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Exer-Gasm: The Happy Effects of Working Out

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Life today can be super hard. If you aren’t organised, a full workload, family, and personal needs can force us into depression. At times, even if you are organised, you may find yourself there. When you are feeling down, there is no way you want to work. Sometimes depression (at any level) can be a heavy weight to lift. Let this article encourage you to get up and make working out your go-to source for the ‘good feeling’ you need to boost your mood.

There are four main chemicals in your brain responsible for feelings of happiness: dopamine, serotonin, endorphins, and oxytocin. Hormones act as messengers for your body and regulate everything.  These four are called your “happy hormones,” but only one is truly an actual hormone: oxytocin.

Let’s start with oxytocin. If you have ever breastfed, this is the hormone you may be most familiar with; it’s needed to assist with having a “let-down”. Some may recommend holding a family picture and watching it while your baby nurses. This hormone is not only connected to lactation but also maternal behavior and sexual pleasure. It’s created in the brain’s ‘command center’. The hypothalamus is released via the pituitary gland.

Endorphins are molecules. They are produced by the pituitary gland or the hypothalamus. These molecules affect the brain’s opiate receptors in the same manner as opioid-based drugs. They are responsible for that ‘happy feeling’ you get whenever you do something you like. Think of endorphins as natural morphine for the body. The good thing about them is that, unlike morphine, you will not become addicted or dependant on endorphins.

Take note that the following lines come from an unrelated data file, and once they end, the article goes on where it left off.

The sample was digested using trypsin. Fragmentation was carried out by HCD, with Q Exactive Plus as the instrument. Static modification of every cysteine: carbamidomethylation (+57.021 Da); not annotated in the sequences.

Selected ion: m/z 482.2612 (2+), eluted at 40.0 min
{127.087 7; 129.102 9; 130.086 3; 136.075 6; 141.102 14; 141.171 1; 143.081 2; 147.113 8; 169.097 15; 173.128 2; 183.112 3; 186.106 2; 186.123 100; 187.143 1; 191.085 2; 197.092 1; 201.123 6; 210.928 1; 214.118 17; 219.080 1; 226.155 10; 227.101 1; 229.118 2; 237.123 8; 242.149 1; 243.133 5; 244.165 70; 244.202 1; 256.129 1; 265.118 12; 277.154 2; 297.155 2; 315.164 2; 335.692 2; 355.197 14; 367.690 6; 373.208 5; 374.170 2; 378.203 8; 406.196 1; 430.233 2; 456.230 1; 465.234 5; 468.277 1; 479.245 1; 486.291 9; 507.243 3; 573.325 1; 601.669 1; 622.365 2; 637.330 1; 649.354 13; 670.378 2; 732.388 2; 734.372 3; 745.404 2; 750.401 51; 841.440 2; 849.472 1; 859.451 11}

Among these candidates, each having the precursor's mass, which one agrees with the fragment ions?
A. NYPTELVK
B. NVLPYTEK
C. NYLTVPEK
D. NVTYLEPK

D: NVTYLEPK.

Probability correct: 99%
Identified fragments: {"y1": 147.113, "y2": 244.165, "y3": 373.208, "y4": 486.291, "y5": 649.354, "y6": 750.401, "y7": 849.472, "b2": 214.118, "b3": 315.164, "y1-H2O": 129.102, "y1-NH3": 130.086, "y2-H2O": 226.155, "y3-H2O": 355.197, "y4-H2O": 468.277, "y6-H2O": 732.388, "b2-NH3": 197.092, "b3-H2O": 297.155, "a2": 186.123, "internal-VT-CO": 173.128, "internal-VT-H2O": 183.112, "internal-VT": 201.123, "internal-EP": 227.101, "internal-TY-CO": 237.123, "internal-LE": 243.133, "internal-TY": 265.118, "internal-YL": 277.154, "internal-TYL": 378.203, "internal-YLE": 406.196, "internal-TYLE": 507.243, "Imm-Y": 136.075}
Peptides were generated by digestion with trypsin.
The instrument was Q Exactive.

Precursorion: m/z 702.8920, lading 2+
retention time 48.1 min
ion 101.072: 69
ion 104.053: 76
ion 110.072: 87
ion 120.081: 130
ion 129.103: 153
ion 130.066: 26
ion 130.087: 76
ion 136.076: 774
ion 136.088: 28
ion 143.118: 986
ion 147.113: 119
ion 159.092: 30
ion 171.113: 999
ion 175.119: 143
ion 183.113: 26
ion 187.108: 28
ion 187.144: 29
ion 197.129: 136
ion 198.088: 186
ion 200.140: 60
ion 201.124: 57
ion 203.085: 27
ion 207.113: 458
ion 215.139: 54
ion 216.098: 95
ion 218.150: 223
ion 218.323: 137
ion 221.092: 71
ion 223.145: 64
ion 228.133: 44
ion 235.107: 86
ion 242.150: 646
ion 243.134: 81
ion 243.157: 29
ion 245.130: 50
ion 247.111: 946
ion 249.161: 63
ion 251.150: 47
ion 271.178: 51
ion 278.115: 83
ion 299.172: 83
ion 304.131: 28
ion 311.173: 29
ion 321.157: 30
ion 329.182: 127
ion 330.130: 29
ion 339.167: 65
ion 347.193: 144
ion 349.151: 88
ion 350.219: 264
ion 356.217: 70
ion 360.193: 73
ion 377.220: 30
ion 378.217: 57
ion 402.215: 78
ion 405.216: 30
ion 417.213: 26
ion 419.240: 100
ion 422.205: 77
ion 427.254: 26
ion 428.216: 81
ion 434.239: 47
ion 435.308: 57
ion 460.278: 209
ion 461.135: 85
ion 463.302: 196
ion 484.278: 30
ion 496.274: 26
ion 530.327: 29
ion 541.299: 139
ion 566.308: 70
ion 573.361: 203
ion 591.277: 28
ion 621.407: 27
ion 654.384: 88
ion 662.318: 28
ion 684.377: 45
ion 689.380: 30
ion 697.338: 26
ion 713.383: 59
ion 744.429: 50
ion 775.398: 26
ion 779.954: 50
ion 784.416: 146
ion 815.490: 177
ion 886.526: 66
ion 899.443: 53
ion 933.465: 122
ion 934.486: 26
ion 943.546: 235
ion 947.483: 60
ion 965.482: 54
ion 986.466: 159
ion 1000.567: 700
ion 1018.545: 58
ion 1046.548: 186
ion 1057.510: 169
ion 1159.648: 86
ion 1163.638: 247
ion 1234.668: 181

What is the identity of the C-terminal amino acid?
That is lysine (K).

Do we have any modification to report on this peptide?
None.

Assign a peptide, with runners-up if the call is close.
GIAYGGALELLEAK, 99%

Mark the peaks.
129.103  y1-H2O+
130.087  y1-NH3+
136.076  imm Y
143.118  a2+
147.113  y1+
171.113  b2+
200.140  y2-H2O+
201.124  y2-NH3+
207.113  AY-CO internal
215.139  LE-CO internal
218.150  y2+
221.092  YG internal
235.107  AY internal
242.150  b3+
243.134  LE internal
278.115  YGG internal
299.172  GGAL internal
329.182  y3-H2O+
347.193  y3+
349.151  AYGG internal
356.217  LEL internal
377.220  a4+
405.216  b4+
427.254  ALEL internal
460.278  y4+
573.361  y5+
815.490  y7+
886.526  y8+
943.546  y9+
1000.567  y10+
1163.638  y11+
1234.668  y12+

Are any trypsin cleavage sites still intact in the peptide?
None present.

If you have ever taken a run, you will recall this extra boost you felt when you were done. This is referred to as a “runner high.” The natural pain relief from endorphins minimises any pain and maximises pleasure. This is the main reason athletes can push aside any pain during a big game or long/difficult race.

Serotonin and dopamine are neurotransmitters. Neurotransmitters help your brain send messages to different parts of the body so they can communicate with one another using your nervous system. Serotonin is needed to regulate your sleep, appetite, and mood. Without enough, you may live in a constant state of depression. Dopamine is needed for physical movement and is crucial for your well-being; it’s a major player in the brain’s reward system, and it influences motivation.

 

Working out or exercising has been linked to increasing levels of serotonin, dopamine, oxytocin, and endorphins. When you are depressed (low serotonin), exercising lifts your spirits. This is why it’s good to ‘force’ a workout, even when you don’t feel like it. At the end of it, most (if not all) of the sadness is depleted, and any pain you have is numbed because of the morphine-like relief caused by endorphins. You’ll feel good about the workout and will almost always be glad you did it – because oxytocin will be released. This will motivate you to continue going after this feeling due to the increase in dopamine.

After about a week of exercising, the reward system kicks in (dopamine is increased), and days without depression are more frequent (serotonin). If you aren’t careful, exercise can quickly become the next thing you are addicted to, which isn’t so bad – except when you use it to avoid fostering coping skills.

Each successful workout will give you your ‘ahh’ moment, similar to the satisfaction you get after a…well, just get you an exer-gasm with no strings attached.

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